ChuckMcM was right. When youâ€™re grateful for vi, staring at a blob of text with no syntax highlighting and with limited space, you start appreciating troff/nroff much more. In particular, LaTeX tends to have fairly verbose commands. Scanning through those without syntax highlighting becomes more difficult. However, â€˜â€˜parsingâ€™â€™ troff/nroff syntax is much easier on oneâ€™s mind. Additionally, the terse commands help because
stands out much less than
That can be helped by adding whitespace, but then you remove some precious context on your tiny 80×24 screen. troff/nroff are very much children of their time, but theyâ€™re not as bad as I may have made them look last time. Having said that, thereâ€™s no way youâ€™ll ever convince me to actually touch troff/nroff macros.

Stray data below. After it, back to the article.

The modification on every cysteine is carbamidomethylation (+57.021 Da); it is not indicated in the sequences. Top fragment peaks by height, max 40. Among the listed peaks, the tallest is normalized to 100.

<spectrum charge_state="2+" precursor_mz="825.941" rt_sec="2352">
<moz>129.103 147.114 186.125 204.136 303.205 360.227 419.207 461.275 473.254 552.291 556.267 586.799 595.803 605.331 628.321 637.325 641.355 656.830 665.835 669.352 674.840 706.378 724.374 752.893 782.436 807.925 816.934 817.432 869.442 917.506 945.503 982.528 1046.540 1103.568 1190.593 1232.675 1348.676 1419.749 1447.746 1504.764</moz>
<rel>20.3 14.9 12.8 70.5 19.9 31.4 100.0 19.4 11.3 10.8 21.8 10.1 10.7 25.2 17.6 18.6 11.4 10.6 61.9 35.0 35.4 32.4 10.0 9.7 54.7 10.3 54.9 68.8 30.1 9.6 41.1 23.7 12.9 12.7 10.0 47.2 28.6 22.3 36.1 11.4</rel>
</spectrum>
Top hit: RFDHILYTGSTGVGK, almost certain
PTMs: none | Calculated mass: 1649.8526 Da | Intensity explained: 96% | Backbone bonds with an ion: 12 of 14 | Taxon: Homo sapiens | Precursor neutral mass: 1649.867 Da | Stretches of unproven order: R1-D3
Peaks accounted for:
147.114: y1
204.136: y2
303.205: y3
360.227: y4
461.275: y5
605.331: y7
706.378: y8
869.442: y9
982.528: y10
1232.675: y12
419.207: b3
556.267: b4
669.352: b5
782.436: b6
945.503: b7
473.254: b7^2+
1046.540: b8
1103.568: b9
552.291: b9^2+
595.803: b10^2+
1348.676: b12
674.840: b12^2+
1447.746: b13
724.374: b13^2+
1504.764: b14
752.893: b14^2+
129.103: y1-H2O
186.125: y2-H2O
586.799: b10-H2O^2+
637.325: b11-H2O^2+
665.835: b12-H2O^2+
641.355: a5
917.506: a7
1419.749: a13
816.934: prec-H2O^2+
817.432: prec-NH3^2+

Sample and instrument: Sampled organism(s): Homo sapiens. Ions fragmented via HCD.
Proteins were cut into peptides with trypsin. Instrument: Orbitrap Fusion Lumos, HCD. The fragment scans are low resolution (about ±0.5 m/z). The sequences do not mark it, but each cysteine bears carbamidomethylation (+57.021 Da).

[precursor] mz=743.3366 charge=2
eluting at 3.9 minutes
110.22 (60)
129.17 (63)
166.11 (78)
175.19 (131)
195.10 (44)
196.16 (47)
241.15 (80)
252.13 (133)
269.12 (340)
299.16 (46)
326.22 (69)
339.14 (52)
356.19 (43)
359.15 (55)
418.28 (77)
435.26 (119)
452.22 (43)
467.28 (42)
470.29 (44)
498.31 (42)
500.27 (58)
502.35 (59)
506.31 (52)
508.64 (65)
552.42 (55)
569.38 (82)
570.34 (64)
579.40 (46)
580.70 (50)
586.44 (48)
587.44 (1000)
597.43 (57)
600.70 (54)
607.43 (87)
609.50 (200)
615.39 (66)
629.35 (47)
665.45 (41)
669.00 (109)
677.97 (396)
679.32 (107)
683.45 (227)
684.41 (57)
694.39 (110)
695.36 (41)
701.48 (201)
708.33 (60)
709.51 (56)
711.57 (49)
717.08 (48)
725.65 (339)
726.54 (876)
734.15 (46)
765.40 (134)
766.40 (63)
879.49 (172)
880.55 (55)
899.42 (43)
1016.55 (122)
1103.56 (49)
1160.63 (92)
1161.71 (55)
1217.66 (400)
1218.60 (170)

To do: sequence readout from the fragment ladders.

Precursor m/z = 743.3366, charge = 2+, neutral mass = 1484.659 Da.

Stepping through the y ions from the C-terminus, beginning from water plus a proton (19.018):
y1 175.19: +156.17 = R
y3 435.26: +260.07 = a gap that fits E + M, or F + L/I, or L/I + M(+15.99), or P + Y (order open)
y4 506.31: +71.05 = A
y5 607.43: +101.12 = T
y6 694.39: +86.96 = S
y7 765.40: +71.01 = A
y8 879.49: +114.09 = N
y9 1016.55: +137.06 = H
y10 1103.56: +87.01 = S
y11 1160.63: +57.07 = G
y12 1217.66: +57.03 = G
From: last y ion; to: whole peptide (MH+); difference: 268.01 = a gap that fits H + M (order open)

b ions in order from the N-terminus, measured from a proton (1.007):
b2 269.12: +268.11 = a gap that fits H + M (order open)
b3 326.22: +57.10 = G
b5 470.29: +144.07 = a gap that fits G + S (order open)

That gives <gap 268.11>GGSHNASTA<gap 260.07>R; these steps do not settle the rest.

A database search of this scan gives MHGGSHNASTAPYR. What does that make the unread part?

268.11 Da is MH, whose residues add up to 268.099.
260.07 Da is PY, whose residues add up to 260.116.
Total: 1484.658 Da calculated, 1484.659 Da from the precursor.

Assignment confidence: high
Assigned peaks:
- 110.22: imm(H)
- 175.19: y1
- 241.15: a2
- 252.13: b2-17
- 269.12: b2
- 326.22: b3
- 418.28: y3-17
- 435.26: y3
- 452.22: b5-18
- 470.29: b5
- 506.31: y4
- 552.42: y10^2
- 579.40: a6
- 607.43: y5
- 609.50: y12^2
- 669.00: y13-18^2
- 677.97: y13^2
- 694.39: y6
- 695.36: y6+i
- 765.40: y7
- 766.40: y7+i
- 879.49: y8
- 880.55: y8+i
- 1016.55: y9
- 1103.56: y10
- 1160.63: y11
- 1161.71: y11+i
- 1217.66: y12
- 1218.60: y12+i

As for the system as a whole, I was positively surprised how usable it was by todayâ€™s standards. The biggest challenge is getting the system up and shutting it down again, as well as moving data to and from it. I did miss having a search function whenever I was looking for information on roff in volume 2A of the manual.
I have the greatest of respect for the V7/x86 project. Porting an ancient operating system that hardcoded various aspects of the PDP-11 in scattered places must have been extremely frustrating. The drivers were written in the ancient version of C that is used on V7 (see /usr/sys/dev).